Whatever be his subject, he never fails to fill the imagination. But his images and descriptions of the scenes, or operations of nature, do not seem to be always copied from original form, nor to have the freshness, raciness, and energy of immediate observation. He saw nature, as Dryden expresses it, “through the spectacles of books;” and, on most occasions, calls learning to his assistance. The garden of Eden brings to his mind the vale of Enna, where Proserpine was gathering flowers. Satan makes his way through fighting elements, like Argo between the Cyanean rocks, or Ulysses between the two Sicilian whirlpools, when he shunned Charybdis on the “larboard.” The mythological allusions have been justly censured, as not being always used with notice of their vanity; but they contribute variety to the narration, and produce an alternate exercise of the memory and the fancy.
His similes are less numerous, and more various, than those of his predecessors. But he does not confine himself within the limits of rigorous comparison; his great excellence is amplitude; and he expands the adventitious image beyond the dimen
sions which the occasion required. Thus comparing the shield of Satan to the orb of the moon, he crowds the imagination with the discovery of the telescope, and all the wonders which the telescope discovers,
Of his moral sentiments it is hardly praise to affirm that they excel those of all other poets; for this superiority he was indebted to his acquaintance with the sacred writings. The ancient epick poets, wanting the light of revelation, were very unskilful teachers of virtue: their principal characters may be great, but they are not amiable. The reader may rise from their works with a greater degree of active or passive fortitude, and sometimes of prudence; but he will be able to carry away few precepts of justice, and none of mercy.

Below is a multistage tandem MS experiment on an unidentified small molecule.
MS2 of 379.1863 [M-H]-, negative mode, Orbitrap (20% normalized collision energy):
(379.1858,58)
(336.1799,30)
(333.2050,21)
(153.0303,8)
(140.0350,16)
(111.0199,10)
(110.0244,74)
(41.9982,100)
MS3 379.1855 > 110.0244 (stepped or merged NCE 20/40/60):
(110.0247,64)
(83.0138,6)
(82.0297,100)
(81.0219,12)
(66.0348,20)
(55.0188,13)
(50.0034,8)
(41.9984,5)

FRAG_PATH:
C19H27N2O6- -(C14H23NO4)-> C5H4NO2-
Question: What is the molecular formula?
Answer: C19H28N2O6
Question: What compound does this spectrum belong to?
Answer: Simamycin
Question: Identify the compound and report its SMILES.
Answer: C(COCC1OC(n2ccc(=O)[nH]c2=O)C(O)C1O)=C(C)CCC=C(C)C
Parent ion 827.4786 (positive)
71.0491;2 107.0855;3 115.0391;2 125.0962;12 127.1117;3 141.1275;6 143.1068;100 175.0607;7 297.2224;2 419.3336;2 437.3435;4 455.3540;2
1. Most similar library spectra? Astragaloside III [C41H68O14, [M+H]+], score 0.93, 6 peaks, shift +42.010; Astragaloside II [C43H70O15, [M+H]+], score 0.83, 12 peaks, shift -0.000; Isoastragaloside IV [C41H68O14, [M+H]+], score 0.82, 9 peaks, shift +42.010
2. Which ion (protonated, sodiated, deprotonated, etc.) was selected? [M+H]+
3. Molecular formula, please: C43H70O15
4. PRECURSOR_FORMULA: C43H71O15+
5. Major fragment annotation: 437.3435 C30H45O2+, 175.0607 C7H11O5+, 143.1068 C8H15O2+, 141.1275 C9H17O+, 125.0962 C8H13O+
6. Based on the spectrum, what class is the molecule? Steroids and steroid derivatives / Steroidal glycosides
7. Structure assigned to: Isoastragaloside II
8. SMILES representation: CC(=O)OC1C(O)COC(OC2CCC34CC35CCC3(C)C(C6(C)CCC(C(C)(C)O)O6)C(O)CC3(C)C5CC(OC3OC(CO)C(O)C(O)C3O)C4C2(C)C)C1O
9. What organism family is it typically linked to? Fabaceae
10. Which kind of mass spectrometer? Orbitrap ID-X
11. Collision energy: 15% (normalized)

From the Italian writers it appears, that the advantages of even christian knowledge may be possessed in vain. Ariosto’s pravity is generally known; and, though the Deliverance of Jerusalem may be considered as a sacred subject, the poet has been very sparing of moral instruction.
In Milton every line breathes sanctity of thought, and purity of manners, except when the train of the narration requires the introduction of the rebellious spirits; and even they are compelled to acknowledge their subjection to God, in such a manner as excites reverence, and confirms piety.
Of human beings there are but two; but those two are the parents of mankind, venerable before their fall for dignity and innocence, and amiable after it for repentance and submission. In the first